Wednesday, March 30, 2011

Bathsheba Monk's "Nude Walker"

Bathsheba Monk is the author of Now You See It ... Stories from Cokesville, PA.

Here she picks the cast for an adaptation of her recently released novel, Nude Walker:
My first option is to have James Franco write the screenplay, direct and play all the parts, because I would really like to see how far he can stretch, and I’m sure he’s curious too, but if that can’t happen because of prior commitments, I would like him at least to play Jenna, the Bible-thumping-tattoo-covered sensualist, who is the “other woman.” Ryan Reynolds is my idea of the Steady-Eddy who everyone wants to marry so he would do a bang-up job as Duck Wolinsky, but I can see him as a guy who would secretly screw around, too, and isn’t that Duck to a T? Jake Gyllenhaal can play Max, mostly because, like Max, he’s so handsome and I would love to meet him and I’m pretty sure they let novelists on the movie sets. Or are they considered a nuisance because they bring autograph books? Jennifer Lawrence is Wind Storm, the half-Native half-Swedish beauty who can roll a log. Ms. Lawrence looks pretty athletic to me so I’m sure she’s up to it and her cool blond beauty is totally Wind. The Nude Walker of the title, Barbara Warren-Bineki, has Meryl Streep written all over it. If Ms. Streep can play Julia Child who is a good foot taller than she is, I’m confident in her ability to play someone who is twice her girth. It would be totally ironic if she dusted off that Polish accent of hers for the roll. If not her, Alec Baldwin. And lastly the leading lady, Kat Warren-Bineki: Is it possible to be too good looking? I’m talking about Anne Hathaway of course. I mean Kat is smart and beautiful, but I sort of had a more sardonic personality in mind, like Emily Blunt. And actually, when I saw the movie Easy A, I gasped when I saw Emma Stone and said, “Oh. My. God. That’s Kat!” But if Ms. Hathaway (may I call you Anne?) wants to hip-check those two out of the way, Kat is hers.
Read an excerpt from Nude Walker, and learn more about the book and author at Bathsheba Monk's website and blog.

The Page 69 Test: Nude Walker.

Writers Read: Bathsheba Monk.

--Marshal Zeringue

Sunday, March 27, 2011

Sophie Littlefield's "Aftertime"

Sophie Littlefield's crime novels include A Bad Day for Sorry and A Bad Day for Pretty.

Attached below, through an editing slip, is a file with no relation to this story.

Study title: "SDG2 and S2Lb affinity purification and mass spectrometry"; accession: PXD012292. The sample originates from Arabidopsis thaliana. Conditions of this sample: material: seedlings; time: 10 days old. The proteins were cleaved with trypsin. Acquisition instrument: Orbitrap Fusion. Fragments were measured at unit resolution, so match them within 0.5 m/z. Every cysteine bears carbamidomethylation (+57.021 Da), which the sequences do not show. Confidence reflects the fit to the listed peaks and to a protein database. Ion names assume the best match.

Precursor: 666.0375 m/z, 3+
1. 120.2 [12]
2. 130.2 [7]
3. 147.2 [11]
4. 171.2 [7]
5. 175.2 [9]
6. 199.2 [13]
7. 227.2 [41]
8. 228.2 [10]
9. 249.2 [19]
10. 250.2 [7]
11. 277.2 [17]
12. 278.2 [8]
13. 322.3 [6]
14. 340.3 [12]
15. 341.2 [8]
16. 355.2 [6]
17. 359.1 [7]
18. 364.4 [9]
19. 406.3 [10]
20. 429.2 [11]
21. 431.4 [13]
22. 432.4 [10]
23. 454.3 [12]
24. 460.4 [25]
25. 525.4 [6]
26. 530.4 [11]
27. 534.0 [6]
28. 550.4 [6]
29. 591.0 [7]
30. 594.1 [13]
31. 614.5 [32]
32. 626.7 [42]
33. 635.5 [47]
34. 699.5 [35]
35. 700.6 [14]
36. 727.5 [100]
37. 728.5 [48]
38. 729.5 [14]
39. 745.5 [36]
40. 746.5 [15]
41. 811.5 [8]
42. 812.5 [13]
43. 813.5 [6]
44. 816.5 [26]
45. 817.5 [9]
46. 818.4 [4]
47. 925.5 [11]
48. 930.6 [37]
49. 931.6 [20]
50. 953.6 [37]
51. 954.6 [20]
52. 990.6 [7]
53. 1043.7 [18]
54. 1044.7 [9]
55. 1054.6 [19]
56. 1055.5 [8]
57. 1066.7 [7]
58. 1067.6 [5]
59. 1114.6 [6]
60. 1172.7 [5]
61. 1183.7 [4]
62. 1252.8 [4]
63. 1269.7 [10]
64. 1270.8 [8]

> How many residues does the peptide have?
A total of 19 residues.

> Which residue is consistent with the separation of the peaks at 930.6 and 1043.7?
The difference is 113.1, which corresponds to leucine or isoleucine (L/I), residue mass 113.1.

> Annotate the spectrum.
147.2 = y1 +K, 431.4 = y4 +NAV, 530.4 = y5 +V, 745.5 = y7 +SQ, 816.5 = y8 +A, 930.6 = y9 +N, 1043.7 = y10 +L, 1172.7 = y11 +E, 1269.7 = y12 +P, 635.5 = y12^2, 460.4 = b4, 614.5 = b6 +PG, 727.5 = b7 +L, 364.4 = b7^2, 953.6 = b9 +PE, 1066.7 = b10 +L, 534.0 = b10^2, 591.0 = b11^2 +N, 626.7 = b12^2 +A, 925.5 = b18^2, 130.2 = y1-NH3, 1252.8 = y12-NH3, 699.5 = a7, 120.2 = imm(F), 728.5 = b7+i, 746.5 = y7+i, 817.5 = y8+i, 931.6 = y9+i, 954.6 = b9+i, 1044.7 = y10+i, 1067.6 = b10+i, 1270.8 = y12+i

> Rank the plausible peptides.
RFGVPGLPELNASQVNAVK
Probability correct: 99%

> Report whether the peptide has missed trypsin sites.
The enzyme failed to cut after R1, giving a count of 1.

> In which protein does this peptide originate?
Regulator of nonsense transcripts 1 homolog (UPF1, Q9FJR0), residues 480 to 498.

Here she shares some ideas for casting the stars of an adaptation of Aftertime, the first installment in her new dystopian series:
I’m so tone-deaf when it comes to pop culture, and especially movie stars, that I always have to turn to my secret whiz kid for help on casting my books as movies. None of them have been picked up for film yet, but I’m hopeful, especially after my pal came up with what I think is our best line-up yet:

In Aftertime, the 30-year-old heroine Cass Dollar has been through a lot: a recovering alcoholic, she struggled to raise a baby while working at a convenience store, only to lose Ruthie first to the department of family services and then to zombies and then to an evil religious cult. So she has to be played by someone with real grit: Juliette Lewis.

If you’re remembering Juliette from her fresh-faced ingénue days, think again. She’s still got those hypnotic green eyes but now she’s added steely determination and don’t-mess-with-me to her chops. I think she’d bring it just fine.

Throughout the Aftertime trilogy, Cass finds herself in a love triangle with two men: the mysterious, damaged, vengeful Smoke, who rescues and accompanies her on her journey to get Ruthie back – and the cynical, domineering, ruthless-when-he-has-to-be Dor, who rules the stark community where they take refuge.

When my movie-savvy friend recommended Josh Holloway of LOST fame for Smoke, I was skeptical – Smoke is in no way a smartass! But then I thought about Holloway’s gift for layering emotion into every smoldering glance, and realized that he could bring the necessary range to Smoke’s character even without a lot of dialog.

And for Dor, there’s only one man for the job: Josh Brolin. This darkly handsome, squint-eyed macho man could easily play the half-Afghani, half-Irish Dor with charisma and sensual appeal to spare. We’d just need to tattoo and pierce him a little. But hey, anything for the art – right?
Read an excerpt from Aftertime, and learn more about the book and author at Sophie Littlefield's website and blog.

The Page 69 Test: Aftertime.

--Marshal Zeringue

Thursday, March 24, 2011

Ben Tanzer's "You Can Make Him Like You"

Ben Tanzer is the author of the books Lucky Man, Most Likely You Go Your Way and I’ll Go Mine, Repetition Patterns and 99 Problems. He also oversees day-to-day operations of This Zine Will Change Your Life.

Here he shares his thoughts on the above-the-line talent for an adaptation of his new novel, You Can Make Him Like You:
Once upon a time, and in a galaxy far, far away I was once asked to tackle the challenge presented by "My Book, The Movie" for my novel Lucky Man. At the time I expressed a handful of desires and recommendations.

One, that when Lucky Man was optioned, and for the record it's still available, so please do contact my representatives, quickly, I hoped that one result would be that Diane Lane would become so enamored with the movie's writing she would be compelled to finally return one of my calls. Still waiting for that, though my hopes are on the rise again with the release of my new novel You Can Make Him Like You.